Perforations on Scandinavian stamps suffered in the early period of classical stamps, with the production of the stamps as a manual process. The use of manual labour was the cheapest way to produce the stamps, since the volumes were not high enough to invest in more advanced equipment. In the 1860s in Norway they used handpressed bookprint production and a manual comb-perforation machine, imported from England. The result was not always perfect.
During the printing, several guiding holes were positioned on the sheet above and below the actual print. The sheets were then added glue using a brush and set into shelves for drying.
Before perforation of the sheets, they had to be pressed flat since both the print and the glue added humidity to the paper, making them crease.
Using the small guiding holes, approximately five to seven sheets were stacked together and inserted into the perforation machine.
Using handpower, the metal comb perforated the sheets from the top towards the bottom of the sheet. The comb perforated a single row on both sides and on the top at once, and then moved the sheets one row, readying for the next row-perforation.
The perforation machine had to be adjusted during the perforation process. Studying sheets from this period, we find that they had to readjust the placement of the sheets, often twice.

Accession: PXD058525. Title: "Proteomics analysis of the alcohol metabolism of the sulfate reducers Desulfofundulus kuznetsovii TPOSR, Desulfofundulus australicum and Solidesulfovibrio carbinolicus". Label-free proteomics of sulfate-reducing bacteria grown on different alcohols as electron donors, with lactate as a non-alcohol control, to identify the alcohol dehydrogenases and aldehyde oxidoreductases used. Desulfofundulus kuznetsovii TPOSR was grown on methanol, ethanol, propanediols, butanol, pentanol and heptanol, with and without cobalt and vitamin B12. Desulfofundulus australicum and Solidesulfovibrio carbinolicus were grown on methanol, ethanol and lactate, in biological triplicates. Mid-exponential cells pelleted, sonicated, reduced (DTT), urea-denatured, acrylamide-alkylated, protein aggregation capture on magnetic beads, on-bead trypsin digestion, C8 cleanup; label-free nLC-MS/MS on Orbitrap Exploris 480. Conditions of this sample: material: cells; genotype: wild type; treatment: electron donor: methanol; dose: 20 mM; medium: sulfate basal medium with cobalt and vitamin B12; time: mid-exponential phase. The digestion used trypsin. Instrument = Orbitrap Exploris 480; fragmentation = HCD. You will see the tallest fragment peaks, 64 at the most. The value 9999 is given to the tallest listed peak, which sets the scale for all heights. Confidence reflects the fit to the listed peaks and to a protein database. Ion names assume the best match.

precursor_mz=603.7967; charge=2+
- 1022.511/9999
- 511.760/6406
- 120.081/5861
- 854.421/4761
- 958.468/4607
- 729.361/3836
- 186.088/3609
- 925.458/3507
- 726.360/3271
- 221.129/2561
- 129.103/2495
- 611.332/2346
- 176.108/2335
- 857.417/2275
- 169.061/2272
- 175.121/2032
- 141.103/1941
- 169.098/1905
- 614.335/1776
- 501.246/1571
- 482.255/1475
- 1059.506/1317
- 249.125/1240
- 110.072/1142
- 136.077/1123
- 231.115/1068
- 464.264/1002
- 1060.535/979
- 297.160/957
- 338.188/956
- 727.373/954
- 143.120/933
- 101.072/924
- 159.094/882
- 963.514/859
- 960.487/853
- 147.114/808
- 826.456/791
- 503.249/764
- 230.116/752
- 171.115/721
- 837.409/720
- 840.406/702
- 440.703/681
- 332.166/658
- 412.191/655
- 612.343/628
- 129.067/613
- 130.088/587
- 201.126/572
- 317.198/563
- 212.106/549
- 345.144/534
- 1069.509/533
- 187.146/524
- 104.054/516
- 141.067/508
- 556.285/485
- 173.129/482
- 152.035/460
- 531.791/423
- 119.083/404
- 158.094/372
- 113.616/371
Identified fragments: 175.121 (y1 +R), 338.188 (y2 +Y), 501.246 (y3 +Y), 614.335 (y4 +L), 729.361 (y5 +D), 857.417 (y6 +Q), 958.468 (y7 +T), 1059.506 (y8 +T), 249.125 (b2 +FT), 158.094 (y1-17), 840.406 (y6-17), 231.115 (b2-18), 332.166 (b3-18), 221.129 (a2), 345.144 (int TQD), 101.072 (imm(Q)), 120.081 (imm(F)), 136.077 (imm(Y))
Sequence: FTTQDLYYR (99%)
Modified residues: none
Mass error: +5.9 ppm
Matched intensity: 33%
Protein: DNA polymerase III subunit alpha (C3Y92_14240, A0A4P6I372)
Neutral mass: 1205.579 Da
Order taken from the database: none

The result of this process is that we find several stamps with perforation variations. Below are some of the variations that occurred:
Since the machine did not feed the machine perfectly, we find stamps where you may see parts of the neighbour stamp. This skewed perforation may occur both vertical and horisontal. Horisontally the addition of fluids and the drying of the stamps could make the sheet shrink a little, making the vertical placement not fit the perforation combs perfectly, This error would expand across the sheet, and could make the neighbour stamp visible.
When the insertion of the sheets were adjusted in the perforation machine, both so called “long” stamps and “short” stamps could be created, depending on the adjustment. Long stamps have a large gap between the previous comb-perforation row and the new row. This creates broad perforation at the lower part of the stamps.
Short stamps are similarly made, but where the sheets were adjusted back a small step.
Thin paper and perforation.
Some stamps, like these 4-skilling posthorn stamps from 1870s, show oddities of torn perforation on the bottom/top of the stamps. The left one even has a skewed perforation.
Such rough perforation may have happened through adding too many sheets at once in the pile to be perforated, making the perforation needles tear the paper. This 4 skilling issue had quite thin paper that would be more suspect to rough treatment. Another explanation for this variation is a double perforation, where the comb was adjusted a single perforation hole vertically, and then pushed through the sheets again. This would make a double line of holes on the top of the stamp.
Some times you find stamps with double perforation where the perforation comb was reapplied a second time but slightly away from the first. This may create what is called “diamond-perforation”. Such perforations vary depending on how much the comb was adjusted before reapplied to perforating the sheets.
These different perforation variations shows that a stamp that look damaged, might be just a result of the printing process and not by badly storage during the 150 years its been in different books, folders or boxes.